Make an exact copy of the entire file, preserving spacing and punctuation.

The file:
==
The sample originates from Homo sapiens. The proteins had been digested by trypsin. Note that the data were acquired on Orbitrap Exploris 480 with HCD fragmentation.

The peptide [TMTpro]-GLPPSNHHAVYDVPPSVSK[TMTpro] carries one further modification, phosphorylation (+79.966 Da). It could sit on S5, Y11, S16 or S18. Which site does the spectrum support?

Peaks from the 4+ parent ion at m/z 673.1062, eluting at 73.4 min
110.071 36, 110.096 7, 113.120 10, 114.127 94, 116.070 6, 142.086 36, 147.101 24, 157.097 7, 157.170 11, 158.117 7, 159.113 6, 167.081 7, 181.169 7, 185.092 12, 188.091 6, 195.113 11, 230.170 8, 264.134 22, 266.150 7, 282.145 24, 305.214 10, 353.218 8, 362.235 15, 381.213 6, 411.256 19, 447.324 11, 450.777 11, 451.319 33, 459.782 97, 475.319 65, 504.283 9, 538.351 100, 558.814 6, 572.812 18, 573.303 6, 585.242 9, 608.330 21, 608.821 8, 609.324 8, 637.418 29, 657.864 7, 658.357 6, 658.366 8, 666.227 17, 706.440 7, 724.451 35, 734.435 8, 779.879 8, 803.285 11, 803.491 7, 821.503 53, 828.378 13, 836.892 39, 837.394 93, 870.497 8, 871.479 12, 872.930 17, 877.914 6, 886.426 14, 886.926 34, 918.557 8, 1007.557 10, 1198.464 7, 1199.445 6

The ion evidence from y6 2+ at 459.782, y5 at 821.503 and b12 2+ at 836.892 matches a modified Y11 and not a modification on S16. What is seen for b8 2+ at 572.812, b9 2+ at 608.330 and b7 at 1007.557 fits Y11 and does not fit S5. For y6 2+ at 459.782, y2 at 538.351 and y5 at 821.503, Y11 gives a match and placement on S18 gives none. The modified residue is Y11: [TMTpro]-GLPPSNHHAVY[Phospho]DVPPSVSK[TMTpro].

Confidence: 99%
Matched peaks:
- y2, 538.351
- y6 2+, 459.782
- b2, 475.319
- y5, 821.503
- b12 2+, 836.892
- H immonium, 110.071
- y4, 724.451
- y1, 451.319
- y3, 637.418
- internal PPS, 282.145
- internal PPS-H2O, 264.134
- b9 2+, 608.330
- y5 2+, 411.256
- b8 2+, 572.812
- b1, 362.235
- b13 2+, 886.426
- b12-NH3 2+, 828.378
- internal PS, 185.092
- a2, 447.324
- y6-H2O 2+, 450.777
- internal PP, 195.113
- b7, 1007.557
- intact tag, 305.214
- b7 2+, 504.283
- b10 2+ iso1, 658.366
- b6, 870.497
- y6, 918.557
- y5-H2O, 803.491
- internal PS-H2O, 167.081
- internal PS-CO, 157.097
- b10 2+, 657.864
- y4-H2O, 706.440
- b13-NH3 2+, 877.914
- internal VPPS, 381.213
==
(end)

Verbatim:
The sample originates from Homo sapiens. The proteins had been digested by trypsin. Note that the data were acquired on Orbitrap Exploris 480 with HCD fragmentation.

The peptide [TMTpro]-GLPPSNHHAVYDVPPSVSK[TMTpro] carries one further modification, phosphorylation (+79.966 Da). It could sit on S5, Y11, S16 or S18. Which site does the spectrum support?

Peaks from the 4+ parent ion at m/z 673.1062, eluting at 73.4 min
110.071 36, 110.096 7, 113.120 10, 114.127 94, 116.070 6, 142.086 36, 147.101 24, 157.097 7, 157.170 11, 158.117 7, 159.113 6, 167.081 7, 181.169 7, 185.092 12, 188.091 6, 195.113 11, 230.170 8, 264.134 22, 266.150 7, 282.145 24, 305.214 10, 353.218 8, 362.235 15, 381.213 6, 411.256 19, 447.324 11, 450.777 11, 451.319 33, 459.782 97, 475.319 65, 504.283 9, 538.351 100, 558.814 6, 572.812 18, 573.303 6, 585.242 9, 608.330 21, 608.821 8, 609.324 8, 637.418 29, 657.864 7, 658.357 6, 658.366 8, 666.227 17, 706.440 7, 724.451 35, 734.435 8, 779.879 8, 803.285 11, 803.491 7, 821.503 53, 828.378 13, 836.892 39, 837.394 93, 870.497 8, 871.479 12, 872.930 17, 877.914 6, 886.426 14, 886.926 34, 918.557 8, 1007.557 10, 1198.464 7, 1199.445 6

The ion evidence from y6 2+ at 459.782, y5 at 821.503 and b12 2+ at 836.892 matches a modified Y11 and not a modification on S16. What is seen for b8 2+ at 572.812, b9 2+ at 608.330 and b7 at 1007.557 fits Y11 and does not fit S5. For y6 2+ at 459.782, y2 at 538.351 and y5 at 821.503, Y11 gives a match and placement on S18 gives none. The modified residue is Y11: [TMTpro]-GLPPSNHHAVY[Phospho]DVPPSVSK[TMTpro].

Confidence: 99%
Matched peaks:
- y2, 538.351
- y6 2+, 459.782
- b2, 475.319
- y5, 821.503
- b12 2+, 836.892
- H immonium, 110.071
- y4, 724.451
- y1, 451.319
- y3, 637.418
- internal PPS, 282.145
- internal PPS-H2O, 264.134
- b9 2+, 608.330
- y5 2+, 411.256
- b8 2+, 572.812
- b1, 362.235
- b13 2+, 886.426
- b12-NH3 2+, 828.378
- internal PS, 185.092
- a2, 447.324
- y6-H2O 2+, 450.777
- internal PP, 195.113
- b7, 1007.557
- intact tag, 305.214
- b7 2+, 504.283
- b10 2+ iso1, 658.366
- b6, 870.497
- y6, 918.557
- y5-H2O, 803.491
- internal PS-H2O, 167.081
- internal PS-CO, 157.097
- b10 2+, 657.864
- y4-H2O, 706.440
- b13-NH3 2+, 877.914
- internal VPPS, 381.213